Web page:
In this section, Professor Edoh explains what it means to say that Africa is a category of thought produced through material practices.
It’s strange that we talk about Africa as if it were a single place. How is it that we've come to talk about Africa as a thing, a place in the world, when in fact it includes over 50 countries, thousands of languages, millions of people? That's actually a historical process, a political process, and it's a process that’s ongoing.
When I talk about Africa as a category of thought, that's what I mean. What is associated with this idea of Africa? Historically, it's been all negative things: dysfunction, disease, war, famine, corruption, AIDS. The story of Africa as the "hopeless continent" has been the single story of Africa.
Today, there’s another narrative in which Africa is the future of the planet, a place of innovation, economic growth, and possibility. It's the hub of cultural production on the global stage. African creatives like Chimamanda Ngozi Adichie are household names in the US, African artists are being represented at the Venice Biennale in unprecedented numbers, and so on. So the narrative about Africa's place in the world seems to be shifting in this moment. But if there actually is a shift from the story of Africa as a hopeless continent to a story of Africa as the future of everything, are we just going from one single story to another single story? Any time you have a single story, you know there's a problem. You know it's more complicated.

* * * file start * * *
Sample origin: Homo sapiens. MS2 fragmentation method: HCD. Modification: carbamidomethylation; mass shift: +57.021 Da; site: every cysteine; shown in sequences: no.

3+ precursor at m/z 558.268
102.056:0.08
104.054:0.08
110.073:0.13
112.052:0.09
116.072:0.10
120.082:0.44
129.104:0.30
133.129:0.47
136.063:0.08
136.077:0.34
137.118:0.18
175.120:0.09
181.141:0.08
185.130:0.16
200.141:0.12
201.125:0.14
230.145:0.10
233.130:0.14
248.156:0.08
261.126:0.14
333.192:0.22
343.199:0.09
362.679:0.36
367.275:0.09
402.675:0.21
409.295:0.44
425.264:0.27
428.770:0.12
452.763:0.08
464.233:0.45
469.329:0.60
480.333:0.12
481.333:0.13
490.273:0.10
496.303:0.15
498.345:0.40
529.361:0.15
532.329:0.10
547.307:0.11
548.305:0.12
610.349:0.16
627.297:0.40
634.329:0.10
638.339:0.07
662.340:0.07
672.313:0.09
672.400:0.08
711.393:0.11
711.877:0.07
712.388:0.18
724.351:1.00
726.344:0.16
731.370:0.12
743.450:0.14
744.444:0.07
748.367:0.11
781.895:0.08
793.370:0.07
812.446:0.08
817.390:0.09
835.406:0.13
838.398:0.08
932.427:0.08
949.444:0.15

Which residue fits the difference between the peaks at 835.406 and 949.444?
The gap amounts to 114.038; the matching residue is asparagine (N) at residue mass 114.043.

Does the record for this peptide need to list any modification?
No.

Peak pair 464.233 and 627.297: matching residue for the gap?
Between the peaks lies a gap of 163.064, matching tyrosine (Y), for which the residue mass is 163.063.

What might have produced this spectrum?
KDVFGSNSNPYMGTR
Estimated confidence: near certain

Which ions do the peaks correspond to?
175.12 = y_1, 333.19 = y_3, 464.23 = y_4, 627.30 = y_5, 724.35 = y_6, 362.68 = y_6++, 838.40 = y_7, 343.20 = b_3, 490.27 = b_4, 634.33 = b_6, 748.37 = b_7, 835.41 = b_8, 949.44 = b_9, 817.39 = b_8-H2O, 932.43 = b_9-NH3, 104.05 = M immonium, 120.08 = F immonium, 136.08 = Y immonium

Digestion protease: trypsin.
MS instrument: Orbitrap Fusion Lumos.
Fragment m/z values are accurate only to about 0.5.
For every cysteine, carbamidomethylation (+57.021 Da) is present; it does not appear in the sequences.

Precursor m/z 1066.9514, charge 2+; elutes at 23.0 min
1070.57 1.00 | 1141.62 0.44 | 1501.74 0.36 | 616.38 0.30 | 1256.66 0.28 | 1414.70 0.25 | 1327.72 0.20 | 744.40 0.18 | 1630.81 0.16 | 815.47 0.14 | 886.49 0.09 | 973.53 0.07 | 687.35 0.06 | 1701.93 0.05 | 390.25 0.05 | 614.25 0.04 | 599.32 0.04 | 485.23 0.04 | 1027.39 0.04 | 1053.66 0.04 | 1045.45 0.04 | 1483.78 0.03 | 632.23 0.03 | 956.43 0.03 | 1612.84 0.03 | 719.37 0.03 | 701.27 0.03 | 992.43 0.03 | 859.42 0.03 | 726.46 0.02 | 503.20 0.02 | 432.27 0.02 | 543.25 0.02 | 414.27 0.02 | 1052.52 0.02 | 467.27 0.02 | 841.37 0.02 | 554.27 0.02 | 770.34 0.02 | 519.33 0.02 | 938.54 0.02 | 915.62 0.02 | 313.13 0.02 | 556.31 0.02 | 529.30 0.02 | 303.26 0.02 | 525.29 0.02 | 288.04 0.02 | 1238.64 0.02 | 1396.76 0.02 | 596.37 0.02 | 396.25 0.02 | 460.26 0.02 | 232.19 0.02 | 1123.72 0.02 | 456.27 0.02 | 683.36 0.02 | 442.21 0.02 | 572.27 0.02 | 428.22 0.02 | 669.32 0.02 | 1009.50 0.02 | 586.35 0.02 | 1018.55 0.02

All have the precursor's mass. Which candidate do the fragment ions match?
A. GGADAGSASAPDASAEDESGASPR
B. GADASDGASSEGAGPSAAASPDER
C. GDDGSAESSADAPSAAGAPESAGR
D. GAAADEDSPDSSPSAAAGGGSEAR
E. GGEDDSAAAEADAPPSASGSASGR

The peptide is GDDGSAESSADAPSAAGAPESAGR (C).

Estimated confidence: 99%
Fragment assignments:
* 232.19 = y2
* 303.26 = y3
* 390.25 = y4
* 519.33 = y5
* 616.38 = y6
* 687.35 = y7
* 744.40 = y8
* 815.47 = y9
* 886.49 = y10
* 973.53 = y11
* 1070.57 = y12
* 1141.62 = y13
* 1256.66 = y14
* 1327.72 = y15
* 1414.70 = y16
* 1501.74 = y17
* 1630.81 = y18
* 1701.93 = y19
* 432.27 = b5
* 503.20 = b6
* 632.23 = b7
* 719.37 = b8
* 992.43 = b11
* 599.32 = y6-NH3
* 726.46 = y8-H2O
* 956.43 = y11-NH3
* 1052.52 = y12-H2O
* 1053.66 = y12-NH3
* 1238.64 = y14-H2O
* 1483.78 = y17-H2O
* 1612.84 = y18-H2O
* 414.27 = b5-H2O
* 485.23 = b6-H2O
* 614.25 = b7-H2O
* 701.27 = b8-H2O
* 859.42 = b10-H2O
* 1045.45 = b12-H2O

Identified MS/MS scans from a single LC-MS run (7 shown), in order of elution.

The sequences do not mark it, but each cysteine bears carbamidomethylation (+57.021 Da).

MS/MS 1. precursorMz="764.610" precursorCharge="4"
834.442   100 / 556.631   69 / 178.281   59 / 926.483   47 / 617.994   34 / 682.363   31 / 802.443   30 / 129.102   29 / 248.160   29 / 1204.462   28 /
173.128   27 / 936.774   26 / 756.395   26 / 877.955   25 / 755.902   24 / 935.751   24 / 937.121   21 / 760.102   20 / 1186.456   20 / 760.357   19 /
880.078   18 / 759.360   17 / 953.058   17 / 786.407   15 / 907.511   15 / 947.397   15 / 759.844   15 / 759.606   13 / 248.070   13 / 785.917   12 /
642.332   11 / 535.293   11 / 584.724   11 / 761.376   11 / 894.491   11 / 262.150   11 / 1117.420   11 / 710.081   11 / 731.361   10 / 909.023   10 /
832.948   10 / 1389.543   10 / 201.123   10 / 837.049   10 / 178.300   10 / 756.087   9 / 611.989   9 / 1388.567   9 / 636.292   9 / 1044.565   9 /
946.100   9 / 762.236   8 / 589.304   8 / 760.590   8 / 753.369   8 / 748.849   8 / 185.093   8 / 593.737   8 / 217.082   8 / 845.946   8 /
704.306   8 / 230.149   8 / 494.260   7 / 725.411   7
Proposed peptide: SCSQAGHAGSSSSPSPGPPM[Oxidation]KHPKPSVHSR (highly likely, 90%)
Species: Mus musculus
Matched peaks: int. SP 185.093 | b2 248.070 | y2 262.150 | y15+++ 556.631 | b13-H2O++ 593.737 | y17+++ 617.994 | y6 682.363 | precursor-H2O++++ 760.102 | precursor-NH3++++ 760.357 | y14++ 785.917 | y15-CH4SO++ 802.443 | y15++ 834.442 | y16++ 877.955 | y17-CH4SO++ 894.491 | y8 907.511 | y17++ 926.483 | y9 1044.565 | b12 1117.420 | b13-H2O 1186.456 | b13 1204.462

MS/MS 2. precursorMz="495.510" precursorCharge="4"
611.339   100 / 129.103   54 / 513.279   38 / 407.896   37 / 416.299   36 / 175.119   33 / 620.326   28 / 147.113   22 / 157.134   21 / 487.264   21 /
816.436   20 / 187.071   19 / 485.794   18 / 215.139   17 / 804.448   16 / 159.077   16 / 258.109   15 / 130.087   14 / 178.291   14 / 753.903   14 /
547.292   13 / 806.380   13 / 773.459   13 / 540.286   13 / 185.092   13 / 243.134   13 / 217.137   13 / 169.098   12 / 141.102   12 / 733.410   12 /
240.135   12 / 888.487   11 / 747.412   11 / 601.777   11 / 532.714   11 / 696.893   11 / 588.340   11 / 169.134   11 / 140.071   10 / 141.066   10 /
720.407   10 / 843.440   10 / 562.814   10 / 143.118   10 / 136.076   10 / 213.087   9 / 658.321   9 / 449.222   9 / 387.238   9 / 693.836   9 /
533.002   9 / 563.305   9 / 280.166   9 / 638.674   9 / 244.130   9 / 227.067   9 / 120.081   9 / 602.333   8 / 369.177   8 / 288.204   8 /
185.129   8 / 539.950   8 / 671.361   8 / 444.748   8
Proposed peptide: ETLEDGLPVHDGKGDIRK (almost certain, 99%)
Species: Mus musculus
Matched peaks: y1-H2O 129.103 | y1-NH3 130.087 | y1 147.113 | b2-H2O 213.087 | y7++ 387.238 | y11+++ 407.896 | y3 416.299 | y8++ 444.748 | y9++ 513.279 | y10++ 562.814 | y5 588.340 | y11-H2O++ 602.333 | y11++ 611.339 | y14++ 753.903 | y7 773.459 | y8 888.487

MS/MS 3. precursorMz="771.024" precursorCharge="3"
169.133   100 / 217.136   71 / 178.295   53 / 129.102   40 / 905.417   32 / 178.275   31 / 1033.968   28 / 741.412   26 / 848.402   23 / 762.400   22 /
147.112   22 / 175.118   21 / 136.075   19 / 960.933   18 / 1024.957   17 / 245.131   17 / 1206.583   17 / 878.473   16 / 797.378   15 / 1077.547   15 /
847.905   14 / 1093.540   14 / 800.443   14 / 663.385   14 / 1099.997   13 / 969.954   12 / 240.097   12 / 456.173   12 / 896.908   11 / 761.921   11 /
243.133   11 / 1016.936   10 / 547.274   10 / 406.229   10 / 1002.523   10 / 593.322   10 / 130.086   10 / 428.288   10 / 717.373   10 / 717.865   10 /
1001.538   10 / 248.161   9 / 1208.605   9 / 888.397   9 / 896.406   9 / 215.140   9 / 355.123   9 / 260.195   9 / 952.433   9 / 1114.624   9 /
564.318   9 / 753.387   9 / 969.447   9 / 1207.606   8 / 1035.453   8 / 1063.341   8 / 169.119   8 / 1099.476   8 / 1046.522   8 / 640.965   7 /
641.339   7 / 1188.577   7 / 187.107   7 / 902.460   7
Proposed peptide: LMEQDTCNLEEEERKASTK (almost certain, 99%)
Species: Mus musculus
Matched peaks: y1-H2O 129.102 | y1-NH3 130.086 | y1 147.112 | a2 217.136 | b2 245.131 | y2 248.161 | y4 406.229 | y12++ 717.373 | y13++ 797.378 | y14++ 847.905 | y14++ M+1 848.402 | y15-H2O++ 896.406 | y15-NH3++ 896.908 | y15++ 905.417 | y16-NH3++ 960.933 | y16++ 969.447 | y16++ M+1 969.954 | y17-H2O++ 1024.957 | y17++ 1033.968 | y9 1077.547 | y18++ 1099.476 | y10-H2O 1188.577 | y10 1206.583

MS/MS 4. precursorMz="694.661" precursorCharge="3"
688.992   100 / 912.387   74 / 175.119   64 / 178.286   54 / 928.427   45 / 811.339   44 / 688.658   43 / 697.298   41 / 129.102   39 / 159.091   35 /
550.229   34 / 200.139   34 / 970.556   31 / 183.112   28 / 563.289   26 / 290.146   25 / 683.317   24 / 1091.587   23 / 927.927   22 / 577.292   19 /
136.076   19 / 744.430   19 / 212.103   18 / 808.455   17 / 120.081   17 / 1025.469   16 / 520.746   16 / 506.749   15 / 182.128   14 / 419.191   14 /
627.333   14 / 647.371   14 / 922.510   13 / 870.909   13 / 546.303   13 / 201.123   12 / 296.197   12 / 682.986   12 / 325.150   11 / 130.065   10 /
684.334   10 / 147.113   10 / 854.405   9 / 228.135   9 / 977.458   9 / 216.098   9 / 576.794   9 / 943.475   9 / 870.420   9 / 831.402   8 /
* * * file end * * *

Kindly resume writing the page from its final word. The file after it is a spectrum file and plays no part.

Interrogating Africa as a category of thought is about getting at these complexities, understanding how Africa is being made to mean, by whom and by what means. Through that, ultimately, it’s about understanding power and Africa's place in the world.